Thursday afternoon and all-day Friday, we were out there feeling miserable in the cold, wet, rainy, foggy weather. On Saturday, the weather cleared up, and I was sitting doing my ranges around 7:30 in the morning. After about five minutes of sitting down there, Ryan stood right behind me and bugled down the hill. I heard a bugle come back from straight in front of us, down the hill, probably a couple hundred yards away.

WQW: How did it feel to be near an elk and one step closer to achieving your goal?

I got super excited. My heart started pumping. I got goosebumps, and all the steps and processes of getting a good quality and ethical shot on an elk started going through my mind. I've never bugled back and forth with an elk.

WQW: That must’ve been such an energetic moment. What steps did you take next?

I watched the elk, and he moved from my left front to my left side. He popped his head up, looked straight over at me, and he was at a 45, maybe 90-degree angle to me at this point. I was still with my bow sitting in my lap. The arrow was knocked. I had my release attached to the string, and I was just looking at him trying to think small and be still. He moved behind a tree, and I started to bring my bow up into position and I got it to about 30 degrees before he popped out and I saw his eyes again. I froze.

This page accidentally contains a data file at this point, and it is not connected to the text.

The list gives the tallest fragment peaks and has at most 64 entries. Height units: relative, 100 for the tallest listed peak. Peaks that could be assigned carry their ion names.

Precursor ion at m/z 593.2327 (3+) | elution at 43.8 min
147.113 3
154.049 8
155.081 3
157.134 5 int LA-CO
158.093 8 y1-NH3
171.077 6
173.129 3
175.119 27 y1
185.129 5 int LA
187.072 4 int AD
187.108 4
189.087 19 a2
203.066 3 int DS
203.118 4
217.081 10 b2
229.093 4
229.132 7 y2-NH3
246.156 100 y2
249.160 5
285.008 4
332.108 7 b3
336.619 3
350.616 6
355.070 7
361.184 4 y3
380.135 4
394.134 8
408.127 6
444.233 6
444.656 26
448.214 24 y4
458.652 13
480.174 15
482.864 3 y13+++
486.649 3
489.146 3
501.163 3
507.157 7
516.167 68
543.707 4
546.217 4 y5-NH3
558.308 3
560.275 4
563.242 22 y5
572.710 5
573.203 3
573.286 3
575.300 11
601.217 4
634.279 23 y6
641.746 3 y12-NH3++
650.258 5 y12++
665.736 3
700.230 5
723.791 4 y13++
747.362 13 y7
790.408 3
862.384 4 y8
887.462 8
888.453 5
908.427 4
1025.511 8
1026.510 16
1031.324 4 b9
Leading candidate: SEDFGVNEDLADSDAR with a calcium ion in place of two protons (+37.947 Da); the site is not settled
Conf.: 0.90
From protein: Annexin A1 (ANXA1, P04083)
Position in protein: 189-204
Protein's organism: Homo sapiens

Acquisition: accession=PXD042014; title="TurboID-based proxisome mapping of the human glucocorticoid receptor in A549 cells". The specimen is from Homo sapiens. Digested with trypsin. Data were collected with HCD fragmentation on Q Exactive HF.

Then he took another couple steps forward behind some trees and I started to put some tension on the string, and I got up to probably about 75 degrees with my bow, and he popped out in the clearing again. Once again, he scanned around and stopped.

I was probably drawn for 30 seconds to a minute total time. He went in behind this next set of trees and bushes, and he stepped out into a wide clearing. I gapped the space between my 20- and 30-yard pin and sent the arrow flying.

My arrow found its mark, and after waiting for some time, we found the elk.

WQW: What emotions did you feel at that final moment?

Ryan and I high fived and immediately felt elated. This feeling came through me that what I had started a year and a half prior with Ryan as my companion, mentor, and life coach, if you will, came together. For Ryan to be that excited about me getting this, and for us to finish out a hunt together, to even go on a hunt together, says a lot for the kind of person that he is.

It helped me move through this process of finding what my purpose in life is.

As I sat there looking at this elk, it was just a pretty surreal feeling of accomplishment and connection and comradery and brotherhood and tribe that I was able to be out there with Ryan to do this.